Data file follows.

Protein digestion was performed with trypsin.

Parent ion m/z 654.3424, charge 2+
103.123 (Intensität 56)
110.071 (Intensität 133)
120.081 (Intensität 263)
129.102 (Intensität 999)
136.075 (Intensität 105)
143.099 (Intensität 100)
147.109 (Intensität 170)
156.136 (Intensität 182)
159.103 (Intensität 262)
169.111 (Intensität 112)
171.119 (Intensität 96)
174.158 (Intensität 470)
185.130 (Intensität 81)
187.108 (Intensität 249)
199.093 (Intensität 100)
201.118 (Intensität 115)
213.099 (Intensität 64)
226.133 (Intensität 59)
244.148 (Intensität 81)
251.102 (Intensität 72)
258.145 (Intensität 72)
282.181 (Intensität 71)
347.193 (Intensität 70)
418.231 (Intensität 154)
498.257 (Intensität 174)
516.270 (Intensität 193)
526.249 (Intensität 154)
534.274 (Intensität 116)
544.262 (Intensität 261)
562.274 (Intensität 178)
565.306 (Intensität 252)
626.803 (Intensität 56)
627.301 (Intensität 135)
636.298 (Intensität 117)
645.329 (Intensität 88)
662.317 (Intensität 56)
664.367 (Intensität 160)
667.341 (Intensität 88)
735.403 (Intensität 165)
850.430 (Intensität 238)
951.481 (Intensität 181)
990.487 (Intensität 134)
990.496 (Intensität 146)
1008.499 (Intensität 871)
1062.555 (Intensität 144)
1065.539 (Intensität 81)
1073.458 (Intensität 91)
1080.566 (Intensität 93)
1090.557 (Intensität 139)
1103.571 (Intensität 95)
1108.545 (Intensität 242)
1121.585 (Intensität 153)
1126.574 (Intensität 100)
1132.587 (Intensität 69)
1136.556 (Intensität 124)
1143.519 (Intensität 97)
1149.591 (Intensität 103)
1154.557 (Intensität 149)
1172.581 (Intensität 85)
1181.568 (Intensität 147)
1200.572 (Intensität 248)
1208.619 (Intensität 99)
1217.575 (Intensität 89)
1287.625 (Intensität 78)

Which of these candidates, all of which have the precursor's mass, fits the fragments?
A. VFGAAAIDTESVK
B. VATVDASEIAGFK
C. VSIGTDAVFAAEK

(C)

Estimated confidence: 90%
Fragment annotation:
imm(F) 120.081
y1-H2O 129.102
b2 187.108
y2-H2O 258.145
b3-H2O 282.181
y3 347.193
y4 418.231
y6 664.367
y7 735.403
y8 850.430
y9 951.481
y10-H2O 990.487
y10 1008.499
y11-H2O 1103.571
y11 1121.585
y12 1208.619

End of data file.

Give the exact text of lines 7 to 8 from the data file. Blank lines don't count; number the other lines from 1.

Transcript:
136.075 (Intensität 105)
143.099 (Intensität 100)